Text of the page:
The first step in all this is acceptance: accepting the fact that you probably can’t control the size and shape of your body right now, not like diet culture tells you that you can. Yes, there are some women who “bounce back” and flash their postpartum abs in magazines and on Instagram, but they aren’t the norm. Your body is in recovery. If you’re nursing, it’s focused on continuing to keep another human alive. You probably aren’t sleeping, and you might be finding the transition more stressful than you anticipated. Even months or longer down the road, these can still apply. This is hardly the ideal scenario for controlled weight loss.
Moreover, the truth is that your body probably won’t look the same ever again. Even if you go back to wearing your pre-pregnancy clothes, your shape will likely be different. You’ll probably be sporting some new stretch marks. The idea that you can and should “get your body back” is unrealistic and unfair for most women. (Health is something different here.) Your body has done something new and fabulous. It’s not the same body it was.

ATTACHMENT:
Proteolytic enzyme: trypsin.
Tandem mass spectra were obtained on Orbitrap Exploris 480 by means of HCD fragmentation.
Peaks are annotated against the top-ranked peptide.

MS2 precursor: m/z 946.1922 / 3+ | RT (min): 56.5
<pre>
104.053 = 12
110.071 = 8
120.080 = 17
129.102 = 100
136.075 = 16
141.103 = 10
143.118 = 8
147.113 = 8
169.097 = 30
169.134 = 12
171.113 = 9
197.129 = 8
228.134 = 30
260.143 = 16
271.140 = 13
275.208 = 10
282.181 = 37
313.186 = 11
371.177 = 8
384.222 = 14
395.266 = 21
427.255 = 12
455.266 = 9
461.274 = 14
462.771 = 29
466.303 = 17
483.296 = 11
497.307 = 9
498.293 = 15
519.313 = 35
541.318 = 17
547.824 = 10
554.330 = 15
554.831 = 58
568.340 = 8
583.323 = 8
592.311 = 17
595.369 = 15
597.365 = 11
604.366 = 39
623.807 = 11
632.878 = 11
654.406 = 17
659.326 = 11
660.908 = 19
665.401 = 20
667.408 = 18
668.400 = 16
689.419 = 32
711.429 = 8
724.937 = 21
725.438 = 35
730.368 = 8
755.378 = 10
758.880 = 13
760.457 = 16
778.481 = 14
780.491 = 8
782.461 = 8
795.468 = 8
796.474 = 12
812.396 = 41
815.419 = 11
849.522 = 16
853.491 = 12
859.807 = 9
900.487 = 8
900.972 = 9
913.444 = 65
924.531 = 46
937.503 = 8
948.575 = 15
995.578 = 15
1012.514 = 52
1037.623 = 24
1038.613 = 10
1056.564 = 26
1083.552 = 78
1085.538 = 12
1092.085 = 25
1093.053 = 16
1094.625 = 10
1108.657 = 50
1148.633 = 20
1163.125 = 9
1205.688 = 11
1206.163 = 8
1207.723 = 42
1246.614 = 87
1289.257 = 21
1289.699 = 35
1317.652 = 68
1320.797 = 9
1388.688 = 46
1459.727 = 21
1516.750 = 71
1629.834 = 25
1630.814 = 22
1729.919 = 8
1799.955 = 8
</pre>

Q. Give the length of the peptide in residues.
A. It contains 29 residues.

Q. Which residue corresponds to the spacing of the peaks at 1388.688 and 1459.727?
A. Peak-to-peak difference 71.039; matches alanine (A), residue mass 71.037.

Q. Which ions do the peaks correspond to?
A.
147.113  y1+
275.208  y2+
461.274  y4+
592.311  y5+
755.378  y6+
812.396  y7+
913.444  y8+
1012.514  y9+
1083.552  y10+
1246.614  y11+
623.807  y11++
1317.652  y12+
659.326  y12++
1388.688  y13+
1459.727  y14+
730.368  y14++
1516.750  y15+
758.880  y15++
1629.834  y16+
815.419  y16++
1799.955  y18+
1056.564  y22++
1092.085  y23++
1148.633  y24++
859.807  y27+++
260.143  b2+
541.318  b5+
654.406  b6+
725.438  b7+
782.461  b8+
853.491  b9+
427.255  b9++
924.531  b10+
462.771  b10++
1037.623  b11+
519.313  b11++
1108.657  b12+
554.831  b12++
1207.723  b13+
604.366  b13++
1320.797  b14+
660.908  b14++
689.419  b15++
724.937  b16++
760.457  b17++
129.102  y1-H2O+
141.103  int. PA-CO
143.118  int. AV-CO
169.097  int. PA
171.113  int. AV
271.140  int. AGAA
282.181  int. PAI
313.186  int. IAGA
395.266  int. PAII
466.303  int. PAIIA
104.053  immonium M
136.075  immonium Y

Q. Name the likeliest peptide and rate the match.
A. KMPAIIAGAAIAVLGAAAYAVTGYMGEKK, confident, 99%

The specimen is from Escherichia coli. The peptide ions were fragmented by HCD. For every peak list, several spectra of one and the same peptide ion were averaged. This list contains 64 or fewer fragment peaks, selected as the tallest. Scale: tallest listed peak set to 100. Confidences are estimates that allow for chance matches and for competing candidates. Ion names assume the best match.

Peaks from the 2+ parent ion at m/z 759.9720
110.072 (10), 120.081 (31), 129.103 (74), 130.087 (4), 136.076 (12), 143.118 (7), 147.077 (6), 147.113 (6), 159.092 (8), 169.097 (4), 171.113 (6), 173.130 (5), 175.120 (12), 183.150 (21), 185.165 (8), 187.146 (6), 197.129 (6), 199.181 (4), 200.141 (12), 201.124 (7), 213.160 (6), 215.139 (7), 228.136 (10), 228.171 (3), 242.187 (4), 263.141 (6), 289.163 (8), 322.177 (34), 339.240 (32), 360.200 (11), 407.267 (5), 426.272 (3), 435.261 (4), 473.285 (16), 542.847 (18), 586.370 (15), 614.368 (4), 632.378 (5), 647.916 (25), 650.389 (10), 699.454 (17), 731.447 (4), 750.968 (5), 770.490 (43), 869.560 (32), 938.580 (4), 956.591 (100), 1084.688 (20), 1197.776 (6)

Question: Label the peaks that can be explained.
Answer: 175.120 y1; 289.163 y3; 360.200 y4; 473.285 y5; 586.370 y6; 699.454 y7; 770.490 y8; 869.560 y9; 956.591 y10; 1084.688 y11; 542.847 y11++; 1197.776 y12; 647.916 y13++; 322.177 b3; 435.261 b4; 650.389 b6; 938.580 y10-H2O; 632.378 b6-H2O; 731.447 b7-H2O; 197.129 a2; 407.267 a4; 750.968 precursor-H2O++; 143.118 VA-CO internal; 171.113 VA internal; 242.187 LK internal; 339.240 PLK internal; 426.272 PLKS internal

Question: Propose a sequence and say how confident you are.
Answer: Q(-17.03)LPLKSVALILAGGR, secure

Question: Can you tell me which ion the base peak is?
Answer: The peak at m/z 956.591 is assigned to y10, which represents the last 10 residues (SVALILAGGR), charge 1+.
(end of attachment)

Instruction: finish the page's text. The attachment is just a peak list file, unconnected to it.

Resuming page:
It’s O.K. to feel sad about that at first. It’s O.K. to mourn the loss of your pre-baby body even while you also appreciate and respect the hell out of your body for growing another human. Denying those feelings or, worse, feeling guilty for them and spiraling into self-criticism and shame doesn’t help. Be open and honest with yourself, and talk to other people who will listen non-judgmentally.
I can’t stress enough that you should ask for help if you need it. If your partner or your friends can’t give you the support you need, or you just feel like you need an impartial ear, find a therapist who specializes in body acceptance and postpartum issues (including depression, even if you don’t think you are depressed, since they are so often linked).
I hear some of you saying, “There is just no way I could ever get to a place where I accept, let alone like, this body.” If you’re feeling too mired down in self-negativity to believe that this is for you, consider this: Self-acceptance allows you to care for yourself and the other people in your life. Imagine if you could model a healthy, happy self-image for your baby as he or she grows. Which of your friends would benefit from someone who speaks in body-positive language and who models self-compassion? How would your partner respond if you could believe that you are sexy and deserving of physical affection?